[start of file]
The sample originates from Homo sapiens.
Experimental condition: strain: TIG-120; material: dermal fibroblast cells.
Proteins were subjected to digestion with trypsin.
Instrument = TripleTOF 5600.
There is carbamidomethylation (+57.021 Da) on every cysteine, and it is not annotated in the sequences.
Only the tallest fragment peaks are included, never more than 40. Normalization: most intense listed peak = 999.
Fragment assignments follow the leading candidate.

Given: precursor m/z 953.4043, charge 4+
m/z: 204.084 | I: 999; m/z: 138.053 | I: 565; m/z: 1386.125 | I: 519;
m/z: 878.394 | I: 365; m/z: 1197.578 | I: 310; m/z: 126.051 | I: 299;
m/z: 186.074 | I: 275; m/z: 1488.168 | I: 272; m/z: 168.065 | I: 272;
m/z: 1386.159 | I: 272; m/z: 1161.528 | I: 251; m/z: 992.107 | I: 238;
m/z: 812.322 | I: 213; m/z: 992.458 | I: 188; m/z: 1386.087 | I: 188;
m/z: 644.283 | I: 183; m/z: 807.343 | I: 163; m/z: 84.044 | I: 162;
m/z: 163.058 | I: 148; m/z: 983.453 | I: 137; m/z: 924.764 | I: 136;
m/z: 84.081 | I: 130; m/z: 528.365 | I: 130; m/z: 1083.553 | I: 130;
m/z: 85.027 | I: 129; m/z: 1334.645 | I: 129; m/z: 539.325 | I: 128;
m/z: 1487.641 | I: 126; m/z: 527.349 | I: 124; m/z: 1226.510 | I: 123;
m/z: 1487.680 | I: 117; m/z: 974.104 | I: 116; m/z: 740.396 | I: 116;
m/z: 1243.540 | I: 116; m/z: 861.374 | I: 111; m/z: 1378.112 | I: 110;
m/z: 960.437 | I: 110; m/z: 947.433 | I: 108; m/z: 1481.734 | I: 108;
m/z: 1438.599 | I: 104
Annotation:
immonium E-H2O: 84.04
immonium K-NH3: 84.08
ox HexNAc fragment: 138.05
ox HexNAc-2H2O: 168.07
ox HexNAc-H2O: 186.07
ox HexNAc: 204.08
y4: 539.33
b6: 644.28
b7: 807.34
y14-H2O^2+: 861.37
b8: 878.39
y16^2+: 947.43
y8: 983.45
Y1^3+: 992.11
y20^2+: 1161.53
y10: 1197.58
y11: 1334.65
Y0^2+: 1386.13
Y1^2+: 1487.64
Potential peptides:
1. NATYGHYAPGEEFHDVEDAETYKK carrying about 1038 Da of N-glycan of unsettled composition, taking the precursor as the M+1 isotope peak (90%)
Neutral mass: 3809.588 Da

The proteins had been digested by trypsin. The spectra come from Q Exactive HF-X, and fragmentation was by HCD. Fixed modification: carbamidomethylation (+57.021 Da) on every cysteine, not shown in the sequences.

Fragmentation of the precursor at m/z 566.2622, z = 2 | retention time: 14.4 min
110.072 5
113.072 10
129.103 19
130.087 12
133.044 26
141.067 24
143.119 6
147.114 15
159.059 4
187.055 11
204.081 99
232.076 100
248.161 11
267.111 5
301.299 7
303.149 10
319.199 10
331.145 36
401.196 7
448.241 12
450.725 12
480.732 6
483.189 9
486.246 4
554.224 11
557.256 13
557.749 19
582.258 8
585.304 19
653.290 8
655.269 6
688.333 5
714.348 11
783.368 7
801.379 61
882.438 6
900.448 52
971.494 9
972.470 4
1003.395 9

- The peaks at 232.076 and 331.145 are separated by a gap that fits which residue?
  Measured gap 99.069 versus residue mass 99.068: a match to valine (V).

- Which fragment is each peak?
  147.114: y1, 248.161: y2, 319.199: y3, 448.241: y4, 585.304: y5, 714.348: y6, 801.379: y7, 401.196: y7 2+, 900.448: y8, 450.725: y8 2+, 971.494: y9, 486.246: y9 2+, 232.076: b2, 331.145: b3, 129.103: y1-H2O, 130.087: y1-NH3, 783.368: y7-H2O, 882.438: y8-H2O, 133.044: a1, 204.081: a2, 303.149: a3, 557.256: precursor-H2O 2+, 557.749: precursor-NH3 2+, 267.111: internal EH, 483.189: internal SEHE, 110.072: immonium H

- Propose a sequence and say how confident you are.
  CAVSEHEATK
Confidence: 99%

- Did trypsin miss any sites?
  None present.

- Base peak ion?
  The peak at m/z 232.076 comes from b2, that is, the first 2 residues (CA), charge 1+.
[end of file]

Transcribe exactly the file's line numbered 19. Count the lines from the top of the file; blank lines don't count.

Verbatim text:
m/z: 1487.680 | I: 117; m/z: 974.104 | I: 116; m/z: 740.396 | I: 116;